The Commonwealth Fund released its report today on communities across the country, and Augusta and the Southeast in general fared poorly. In fact, of 306 communities rated, Augusta ranked 285th in terms of healthy life measures.
The group looked at 43 measures for health referral areas – health care regions that attract patients from surrounding areas for more complicated and specialized care. Augusta did not rate in the top 10 percent on any of the measures and rated in the
bottom 10 percent on six.
In fact, in order to reach the top 1 percent in some measures, the Augusta area would need:
• 61,825 more adults covered by health insurance
• 9,594 more children under age 17 with health insurance
• 52,431 more adults with access to care when they need it
• 17,298 more adults with preventive care, such as mammograms or colon cancer screenings
• 1,908 fewer hospitalizations for Medicare patients with chronic conditions that could be managed outside a hospital, which would save $14.7 million.
It all begins with access to care, said David Radley, the lead author of the report.
“People who can access care are more likely to receive effective care when they need it,” he said. “(Communities) that do well on access also tend to do well on prevention and treatment.”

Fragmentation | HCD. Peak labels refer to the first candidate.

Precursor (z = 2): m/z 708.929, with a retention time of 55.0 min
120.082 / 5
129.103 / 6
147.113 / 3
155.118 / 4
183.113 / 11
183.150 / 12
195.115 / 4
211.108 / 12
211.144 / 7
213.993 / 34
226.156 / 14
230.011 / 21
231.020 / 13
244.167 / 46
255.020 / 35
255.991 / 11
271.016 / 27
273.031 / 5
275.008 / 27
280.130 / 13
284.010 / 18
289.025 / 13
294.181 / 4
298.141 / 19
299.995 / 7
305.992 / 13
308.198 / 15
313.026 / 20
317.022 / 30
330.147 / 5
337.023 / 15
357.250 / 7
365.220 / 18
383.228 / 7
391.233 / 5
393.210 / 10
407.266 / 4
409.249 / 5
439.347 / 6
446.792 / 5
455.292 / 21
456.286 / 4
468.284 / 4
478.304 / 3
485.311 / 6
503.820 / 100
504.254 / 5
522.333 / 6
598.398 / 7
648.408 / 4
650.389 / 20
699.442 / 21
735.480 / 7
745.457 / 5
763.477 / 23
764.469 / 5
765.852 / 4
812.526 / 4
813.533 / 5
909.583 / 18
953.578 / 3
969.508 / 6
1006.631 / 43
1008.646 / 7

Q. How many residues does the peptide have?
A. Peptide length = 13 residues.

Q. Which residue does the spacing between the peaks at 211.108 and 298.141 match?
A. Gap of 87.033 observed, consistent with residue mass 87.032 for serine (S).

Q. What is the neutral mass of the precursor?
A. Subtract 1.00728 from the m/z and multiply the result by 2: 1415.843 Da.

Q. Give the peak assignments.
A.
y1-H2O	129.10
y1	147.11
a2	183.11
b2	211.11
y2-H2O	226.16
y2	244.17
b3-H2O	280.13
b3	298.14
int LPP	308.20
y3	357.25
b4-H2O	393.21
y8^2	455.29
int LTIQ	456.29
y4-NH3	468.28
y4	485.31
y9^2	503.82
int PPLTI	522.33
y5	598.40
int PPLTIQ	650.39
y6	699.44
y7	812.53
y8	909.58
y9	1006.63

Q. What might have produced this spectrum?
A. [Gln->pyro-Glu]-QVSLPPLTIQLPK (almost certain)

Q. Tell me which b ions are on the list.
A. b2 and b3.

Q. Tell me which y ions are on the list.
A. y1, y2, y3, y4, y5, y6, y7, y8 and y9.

The areas that did poorly on those measures also had the worst outcomes in terms of healthy lives.
For instance, Augusta’s rate of preventable deaths per 100,000 was 144.6, more than double the rate of the top 10 percent performers at 71.6 and well above the national average of 91.3.
It is no coincidence that the worst performers were also areas that tended to have higher rates of poverty, said Cathy Schoen, the senior vice president for policy, research and evaluation at the Commonwealth Fund. Areas with higher poverty have other health risk factors, such as lack of access to fresh food or a grocery store, and might lack resources from the health care systems around them.
Some cities have already taken the challenge to begin looking at the broader picture, Schoen said.
“I think there can be a synergy if communities start to ask what are our pressing population health issues, where can a health system make a real difference and where is an opportunity to be in partnership with broader community health initiatives,” she said.
That was the idea behind the Greater Augusta Healthcare Network, which brought together the hospitals and health department along with a broader network of community leaders, said Dr. Lucy Marion, the dean of Georgia Health Sciences University College of Nursing, who helped get the group started by applying for an initial grant to support it.
The group is backing the use of federally qualified health centers, clinics that get extra funding to provide low-income primary care in the community.
Belle Terrace Health & Wellness Center is one that the nursing school is trying to help and the group backed the application for Christ Community Health Services, Marion said.
“We want to build the capacity and build the quality” of that care, she said.